The forces of reform and conservatism in Iran clash again, perhaps irrevocably.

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Iran is at the brink — but of what? Hard-line repression or revolution? It’s hard to believe that things will ever be quite the same in the Islamic republic after the current standoff between the forces of reform and tradition.

Iran’s largest pro-reform party, the Participation Front, said it would boycott the February 20th elections because the Guardian Council, an un-elected, hard-line clerical body that oversees the political system, refused to reinstate all of the 3,600 pro-reform candidates it had blacklisted — even after more than 40 per cent of the Iranian parliament resigned in protest.

Where is this going? It could be that Iran’s reformist forces finally wield power; more likely, though, religious conservatives will clamp down and consolidate their grip.

Part of the trouble is that the Iranian public are disillusioned, having seen the reformist candidates they voted into office virtually powerless to effect change. Like many Americans, they register their disgust by staying away from the polls. In the last Iranian elections (about a year ago, for local councils), only about 10-15% of Iranians voted, handing religious conservatives an easy victory.

President Khatami, the early focus of reformist hopes, was first voted into office in 1997 and reelected in 2001. Since then, he and the majority reformist parliament have tried to pass progressive laws, but have been repeatedly rebuffed by the Council of Guardians. One parliamentarian said of the Council’s attempt to disqualify candidates, “They want to cover the ugly body of dictatorship with the beautiful dress of democracy”.
The Economist reports:

“The parliament has passed some remarkably enlightened laws in recent years: to liberalise the press; to sign United Nations conventions outlawing torture and sex discrimination; to expand trial by jury; and to stop the police from storming the universities, which are a main base for pro-reform movements. But the Council of Guardians has spiked every one.”

One Iranian columnist, Ahmad Sadri, sums up what many Iranians feel: they are chafing under theocratic rule and are bitterly disappointed with the reformists’ performance:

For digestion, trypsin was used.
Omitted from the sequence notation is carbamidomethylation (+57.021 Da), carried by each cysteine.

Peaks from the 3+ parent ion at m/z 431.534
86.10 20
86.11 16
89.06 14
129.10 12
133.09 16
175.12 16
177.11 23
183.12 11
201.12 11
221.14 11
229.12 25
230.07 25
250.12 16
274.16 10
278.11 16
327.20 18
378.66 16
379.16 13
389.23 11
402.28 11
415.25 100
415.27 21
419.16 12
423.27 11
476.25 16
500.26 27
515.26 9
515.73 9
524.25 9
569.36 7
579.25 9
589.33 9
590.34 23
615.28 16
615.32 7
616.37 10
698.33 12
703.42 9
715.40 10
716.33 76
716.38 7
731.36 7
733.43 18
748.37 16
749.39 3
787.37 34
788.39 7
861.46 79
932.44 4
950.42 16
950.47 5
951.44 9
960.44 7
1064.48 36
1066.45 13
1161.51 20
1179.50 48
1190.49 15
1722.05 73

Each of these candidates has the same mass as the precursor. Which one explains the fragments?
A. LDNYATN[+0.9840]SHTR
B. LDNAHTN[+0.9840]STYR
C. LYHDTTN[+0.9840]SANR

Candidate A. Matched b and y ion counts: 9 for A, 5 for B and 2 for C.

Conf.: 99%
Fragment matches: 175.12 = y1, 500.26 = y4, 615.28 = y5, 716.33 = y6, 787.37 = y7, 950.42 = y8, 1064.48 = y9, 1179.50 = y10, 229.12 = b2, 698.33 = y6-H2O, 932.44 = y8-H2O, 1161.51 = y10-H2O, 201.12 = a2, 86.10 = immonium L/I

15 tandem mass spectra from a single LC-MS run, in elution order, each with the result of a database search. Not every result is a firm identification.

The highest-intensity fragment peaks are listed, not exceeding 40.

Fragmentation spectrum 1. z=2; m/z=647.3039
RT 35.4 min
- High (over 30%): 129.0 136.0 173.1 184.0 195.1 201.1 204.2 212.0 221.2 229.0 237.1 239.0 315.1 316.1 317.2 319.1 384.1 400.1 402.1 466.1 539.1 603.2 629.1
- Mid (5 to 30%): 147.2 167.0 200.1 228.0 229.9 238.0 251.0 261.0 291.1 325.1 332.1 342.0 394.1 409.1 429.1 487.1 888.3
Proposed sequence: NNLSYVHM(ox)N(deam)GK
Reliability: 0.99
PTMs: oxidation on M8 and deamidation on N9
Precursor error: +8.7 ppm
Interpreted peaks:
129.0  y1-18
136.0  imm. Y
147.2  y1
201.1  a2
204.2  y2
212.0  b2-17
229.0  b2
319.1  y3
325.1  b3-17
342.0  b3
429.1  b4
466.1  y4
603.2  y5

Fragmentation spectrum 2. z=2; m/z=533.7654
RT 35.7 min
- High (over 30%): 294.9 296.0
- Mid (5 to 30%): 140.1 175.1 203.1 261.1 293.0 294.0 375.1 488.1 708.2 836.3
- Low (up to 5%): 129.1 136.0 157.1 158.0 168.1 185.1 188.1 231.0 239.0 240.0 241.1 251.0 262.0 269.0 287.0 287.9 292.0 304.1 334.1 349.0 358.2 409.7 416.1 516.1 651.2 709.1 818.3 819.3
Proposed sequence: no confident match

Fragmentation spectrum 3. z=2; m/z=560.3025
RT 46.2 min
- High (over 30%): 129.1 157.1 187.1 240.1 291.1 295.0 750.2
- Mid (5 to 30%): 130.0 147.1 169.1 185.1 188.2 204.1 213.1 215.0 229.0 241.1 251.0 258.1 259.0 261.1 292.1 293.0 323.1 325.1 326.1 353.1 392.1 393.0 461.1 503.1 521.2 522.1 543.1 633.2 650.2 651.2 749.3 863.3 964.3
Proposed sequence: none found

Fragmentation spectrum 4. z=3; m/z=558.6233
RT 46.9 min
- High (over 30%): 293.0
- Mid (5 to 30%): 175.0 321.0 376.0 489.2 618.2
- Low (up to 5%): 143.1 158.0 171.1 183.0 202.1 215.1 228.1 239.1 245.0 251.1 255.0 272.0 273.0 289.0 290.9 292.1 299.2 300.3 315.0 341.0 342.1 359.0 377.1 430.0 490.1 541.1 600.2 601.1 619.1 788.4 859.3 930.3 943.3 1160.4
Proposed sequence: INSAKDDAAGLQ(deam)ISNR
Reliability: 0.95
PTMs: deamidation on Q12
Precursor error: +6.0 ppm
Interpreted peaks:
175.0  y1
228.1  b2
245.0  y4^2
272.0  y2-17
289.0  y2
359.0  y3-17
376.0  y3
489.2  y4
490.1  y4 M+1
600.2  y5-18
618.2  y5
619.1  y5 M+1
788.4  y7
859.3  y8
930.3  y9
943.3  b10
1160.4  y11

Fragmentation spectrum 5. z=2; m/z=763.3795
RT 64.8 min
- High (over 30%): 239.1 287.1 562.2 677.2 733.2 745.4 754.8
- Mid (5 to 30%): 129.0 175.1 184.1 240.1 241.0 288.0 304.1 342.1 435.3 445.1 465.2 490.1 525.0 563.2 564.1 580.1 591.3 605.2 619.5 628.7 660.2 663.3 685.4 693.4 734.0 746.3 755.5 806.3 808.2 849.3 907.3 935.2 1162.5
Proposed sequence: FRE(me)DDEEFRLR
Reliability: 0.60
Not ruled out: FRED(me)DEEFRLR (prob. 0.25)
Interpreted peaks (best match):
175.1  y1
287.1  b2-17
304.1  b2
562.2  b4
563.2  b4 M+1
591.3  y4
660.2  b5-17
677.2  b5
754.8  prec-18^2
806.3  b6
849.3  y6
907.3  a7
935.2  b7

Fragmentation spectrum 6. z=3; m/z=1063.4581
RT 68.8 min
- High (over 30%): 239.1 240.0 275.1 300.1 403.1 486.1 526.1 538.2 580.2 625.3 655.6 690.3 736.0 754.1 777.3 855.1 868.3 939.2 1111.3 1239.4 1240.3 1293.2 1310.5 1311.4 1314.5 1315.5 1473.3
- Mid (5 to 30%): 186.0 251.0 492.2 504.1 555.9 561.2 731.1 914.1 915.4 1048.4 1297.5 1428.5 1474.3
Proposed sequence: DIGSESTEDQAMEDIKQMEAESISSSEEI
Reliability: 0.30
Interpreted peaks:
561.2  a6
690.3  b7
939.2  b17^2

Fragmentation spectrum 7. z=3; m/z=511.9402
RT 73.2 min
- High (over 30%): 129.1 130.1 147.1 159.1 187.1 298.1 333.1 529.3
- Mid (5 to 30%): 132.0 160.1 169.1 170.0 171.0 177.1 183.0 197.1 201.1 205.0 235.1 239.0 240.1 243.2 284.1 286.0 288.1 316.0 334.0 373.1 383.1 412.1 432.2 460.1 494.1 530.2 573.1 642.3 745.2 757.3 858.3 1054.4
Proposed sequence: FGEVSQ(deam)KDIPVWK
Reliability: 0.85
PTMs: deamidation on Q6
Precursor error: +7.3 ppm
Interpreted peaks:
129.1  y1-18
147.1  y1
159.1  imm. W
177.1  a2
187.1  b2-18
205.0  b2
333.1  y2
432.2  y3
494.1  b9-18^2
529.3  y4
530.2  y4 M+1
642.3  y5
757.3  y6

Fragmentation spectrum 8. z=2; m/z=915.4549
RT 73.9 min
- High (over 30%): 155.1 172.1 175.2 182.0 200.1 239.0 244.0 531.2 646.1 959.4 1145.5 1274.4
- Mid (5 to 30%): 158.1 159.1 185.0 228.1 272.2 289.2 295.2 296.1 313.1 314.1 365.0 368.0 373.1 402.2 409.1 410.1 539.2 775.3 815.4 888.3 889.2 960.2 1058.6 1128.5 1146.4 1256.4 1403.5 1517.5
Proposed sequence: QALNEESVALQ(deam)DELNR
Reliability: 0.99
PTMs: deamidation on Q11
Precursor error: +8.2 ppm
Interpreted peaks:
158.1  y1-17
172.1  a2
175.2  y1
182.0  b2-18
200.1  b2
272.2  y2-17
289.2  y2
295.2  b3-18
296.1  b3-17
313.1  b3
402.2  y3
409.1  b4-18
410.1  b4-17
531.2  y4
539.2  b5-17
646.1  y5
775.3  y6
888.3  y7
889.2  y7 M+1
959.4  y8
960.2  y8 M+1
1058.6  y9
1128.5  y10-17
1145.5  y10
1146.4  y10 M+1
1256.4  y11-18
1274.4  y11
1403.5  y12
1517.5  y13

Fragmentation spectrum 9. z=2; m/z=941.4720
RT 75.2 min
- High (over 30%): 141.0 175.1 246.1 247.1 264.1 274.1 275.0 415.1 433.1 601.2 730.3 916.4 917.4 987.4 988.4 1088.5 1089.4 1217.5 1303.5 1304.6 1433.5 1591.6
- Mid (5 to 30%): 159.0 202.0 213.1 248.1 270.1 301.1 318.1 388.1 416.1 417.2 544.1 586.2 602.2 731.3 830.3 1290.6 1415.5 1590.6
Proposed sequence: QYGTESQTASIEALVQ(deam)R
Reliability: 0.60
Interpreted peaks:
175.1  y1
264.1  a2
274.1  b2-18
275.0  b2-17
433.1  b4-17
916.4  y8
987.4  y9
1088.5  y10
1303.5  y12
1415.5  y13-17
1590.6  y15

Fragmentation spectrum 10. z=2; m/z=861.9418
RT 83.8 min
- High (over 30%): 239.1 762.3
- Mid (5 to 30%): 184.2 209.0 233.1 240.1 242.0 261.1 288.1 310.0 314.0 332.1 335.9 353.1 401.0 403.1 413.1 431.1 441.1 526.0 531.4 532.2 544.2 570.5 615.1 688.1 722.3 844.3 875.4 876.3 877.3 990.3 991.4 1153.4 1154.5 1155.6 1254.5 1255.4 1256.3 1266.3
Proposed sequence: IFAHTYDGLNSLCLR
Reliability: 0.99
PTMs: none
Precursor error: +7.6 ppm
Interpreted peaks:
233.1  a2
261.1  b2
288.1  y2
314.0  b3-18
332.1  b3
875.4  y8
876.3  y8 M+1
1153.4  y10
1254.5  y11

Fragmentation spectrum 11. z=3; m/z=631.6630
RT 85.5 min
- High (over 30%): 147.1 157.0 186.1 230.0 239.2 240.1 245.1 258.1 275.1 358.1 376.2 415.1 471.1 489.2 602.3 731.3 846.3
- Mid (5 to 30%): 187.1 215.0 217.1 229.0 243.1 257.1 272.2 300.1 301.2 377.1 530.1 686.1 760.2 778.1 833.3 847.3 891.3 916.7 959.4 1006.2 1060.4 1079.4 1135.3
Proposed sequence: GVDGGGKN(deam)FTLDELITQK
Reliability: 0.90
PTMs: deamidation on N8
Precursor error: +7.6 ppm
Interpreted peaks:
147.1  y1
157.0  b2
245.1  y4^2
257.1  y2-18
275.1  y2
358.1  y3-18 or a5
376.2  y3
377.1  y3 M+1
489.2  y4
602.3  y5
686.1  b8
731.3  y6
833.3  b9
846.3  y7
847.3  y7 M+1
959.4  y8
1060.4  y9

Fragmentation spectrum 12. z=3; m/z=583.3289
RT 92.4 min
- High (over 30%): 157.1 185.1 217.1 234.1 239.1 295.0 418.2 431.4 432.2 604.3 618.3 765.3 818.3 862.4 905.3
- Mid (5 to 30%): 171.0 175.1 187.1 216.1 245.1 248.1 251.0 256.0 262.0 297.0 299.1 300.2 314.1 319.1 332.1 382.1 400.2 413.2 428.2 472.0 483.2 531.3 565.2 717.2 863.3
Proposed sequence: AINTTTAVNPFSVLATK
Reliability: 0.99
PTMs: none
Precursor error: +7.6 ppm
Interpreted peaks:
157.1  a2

“The real news is that the Iranian reformers put on a grand show of defying the widely hated Islamic troglodytes and Iranians didn’t care.The majority of Iranians didn’t care about the spectacle of the reformist resistance on the floor of their parliament because they had no confidence in a movement that had once embodied their political aspirations. The reform mint had lost its luster and much of its currency when Iranians went to the polls in 2001 to reelect a do-nothing reform president.”

In fact, so low is popular interest in Iranian politics that the Council of Guardians may not have needed to remove the reformist names from the ballot; low voter turnout would anyway have most likely resulted in a win for the religious right. They were simply covering their bases. The Iranian Interior Minister has called for a postponing of the February elections, on the grounds that they should not proceed if they can’t be “free, fair, and competitive.” The Council of Guardians has thus rejected this call.

Analysts now say that only Iran’s Supreme Leader Ayatollah Ali Khamenei — who has the final say in all matters political as well as spiritual — can defuse what is shaping up as one of the country’s worst political crises.

Of course, the outcome in Iran will have a large effect on world opinion, particularly U.S. opinion:. This from a January 30 editorial in the San Francisco Chronicle:

“If the Ayatollah Ali Khamenei, Iran’s supreme leader, has any regard for citizens’ rights in his Islamic republic, he will halt the attempt by anti-democratic hard-liners to corrupt the next round of parliamentary elections … Khamenei, the nation’s ultimate authority, has gone through the motions of promoting a compromise, ordering the Guardian Council to reconsider its controversial disqualifications. That seems to be a sham — a foot-dragging exercise resulting in few restorations of candidacies and no real change in the strategy of subverting electoral democracy.The ayatollah should be reminded that the world sees what is going on and will not respect his theocracy for denying Iranians a minimal degree of control over their currently harried lives.”

Perhaps one of the worst prospects for the reform movement is another small turnout like the last elections. Alex Vatanka, a country risk analyst with the Jane’s Defense group of publications, said:

“As you have now seen, the elections that are about to be held are already pretty much discredited — the worst-case scenario as far as democracy in Iran is concerned. The way I look at it is, if you have a similar situation as you had with the local elections [last year], that would be bad for the evolution of reform in Iran because that would pretty much put everything in the hands of the conservatives.”

Students, who are largely pro-reform, are a powerful force in Iran, and they may play a role in all this as well. Two-thirds of the population is under 30 and the minimum voting age is 15. So far they have kept out of the conflict, but a demonstration may be in the works.

One Iranian political observer told the Christian Science Monitor that a decisive crisis is brewing:

“Now [politics] is so completely polarized. [The conservatives are] happy and singing, because they think they will soon control the [parliament], and the presidency after that, in elections for 2005.The conservative strategy before was to drive a wedge among the reformists, to tame the opposition. Now the attitude is absolutist and heavy handed.”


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